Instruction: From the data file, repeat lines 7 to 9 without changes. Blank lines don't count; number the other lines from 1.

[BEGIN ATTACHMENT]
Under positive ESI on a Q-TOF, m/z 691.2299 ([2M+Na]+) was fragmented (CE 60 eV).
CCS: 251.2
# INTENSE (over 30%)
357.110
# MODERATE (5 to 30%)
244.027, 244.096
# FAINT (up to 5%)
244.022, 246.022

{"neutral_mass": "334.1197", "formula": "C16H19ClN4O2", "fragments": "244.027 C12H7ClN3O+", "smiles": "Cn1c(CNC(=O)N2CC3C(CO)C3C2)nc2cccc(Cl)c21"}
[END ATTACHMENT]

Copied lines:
# FAINT (up to 5%)
244.022, 246.022

{"neutral_mass": "334.1197", "formula": "C16H19ClN4O2", "fragments": "244.027 C12H7ClN3O+", "smiles": "Cn1c(CNC(=O)N2CC3C(CO)C3C2)nc2cccc(Cl)c21"}